Public Spaces Protection Orders
Public Spaces Protection Orders were introduced by the Anti-social Behaviour, Crime and Policing Act 2014. They are designed to restrict behaviours in a designated location that have, or are likely to have, an adverse impact on a person’s quality of life in the area. Evidence gathered so far about quality of life issues associated with Oxford’s waterways suggests that a PSPO may be suitable.
A PSPO is similar to a local byelaw. For example, the City Council’s 1996 Parks Byelaw ensures our parks are clean, well maintained and safe.
Both the River Thames and the Oxford Canal have byelaws that govern how people use the water or riverbanks. The byelaws limit the speed of vessels, the side vessels should pass, the use of vehicles on the paths and many other issues related to the use and management of the waterways. A breach of the byelaw can result in a criminal prosecution and a fine; similarly a breach of a PSPO can lead to prosecution or a fixed penalty notice.
The Environment Agency and Canal and Rivers Trust
The Environment Agency and Canal and Rivers Trust, the two organisations responsible for the management of Oxford’s waterways, have the power to address some of the points raised in the draft Order through existing byelaws and boat licence conditions. The PSPO provides an alternative legal remedy.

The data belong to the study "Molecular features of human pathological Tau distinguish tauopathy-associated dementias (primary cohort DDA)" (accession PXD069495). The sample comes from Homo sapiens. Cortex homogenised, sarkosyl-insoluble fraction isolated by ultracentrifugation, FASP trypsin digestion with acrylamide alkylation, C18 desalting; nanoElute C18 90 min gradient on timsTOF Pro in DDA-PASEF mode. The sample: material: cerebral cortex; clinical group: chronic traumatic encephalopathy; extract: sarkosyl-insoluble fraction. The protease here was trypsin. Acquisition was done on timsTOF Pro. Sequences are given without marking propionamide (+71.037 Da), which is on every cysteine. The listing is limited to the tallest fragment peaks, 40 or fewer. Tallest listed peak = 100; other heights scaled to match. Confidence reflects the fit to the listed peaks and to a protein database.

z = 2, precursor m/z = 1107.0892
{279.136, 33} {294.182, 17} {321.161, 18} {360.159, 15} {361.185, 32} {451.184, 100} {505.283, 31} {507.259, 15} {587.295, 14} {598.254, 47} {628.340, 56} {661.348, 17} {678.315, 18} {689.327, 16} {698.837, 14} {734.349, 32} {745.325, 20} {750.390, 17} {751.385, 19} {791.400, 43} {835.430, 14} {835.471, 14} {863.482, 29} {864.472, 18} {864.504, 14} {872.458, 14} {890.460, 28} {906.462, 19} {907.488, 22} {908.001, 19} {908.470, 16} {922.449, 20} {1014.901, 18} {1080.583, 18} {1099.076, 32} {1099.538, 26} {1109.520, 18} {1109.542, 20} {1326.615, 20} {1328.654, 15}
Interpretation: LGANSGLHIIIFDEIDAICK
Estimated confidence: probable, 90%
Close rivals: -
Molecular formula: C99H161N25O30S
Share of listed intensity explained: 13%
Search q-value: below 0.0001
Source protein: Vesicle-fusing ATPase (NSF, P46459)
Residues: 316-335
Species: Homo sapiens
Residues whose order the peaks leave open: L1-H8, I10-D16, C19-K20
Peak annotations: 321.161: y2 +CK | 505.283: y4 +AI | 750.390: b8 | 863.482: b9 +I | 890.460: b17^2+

Other proposed restrictions in the Waterways PSPO are updated versions of existing byelaw restrictions that would be made available to Council and police officers. Breaches of a byelaw require a criminal prosecution in the Magistrates' Court; a PSPO allows a fixed penalty notice option that would not result in someone being dealt with in court.
Human Rights Act 1998 and the Equalities Act 2010
The City Executive Board must consider the human rights and equalities implications of introducing a waterways PSPO. This will include an assessment of all the protective factors listed in the Equalities Act 2010.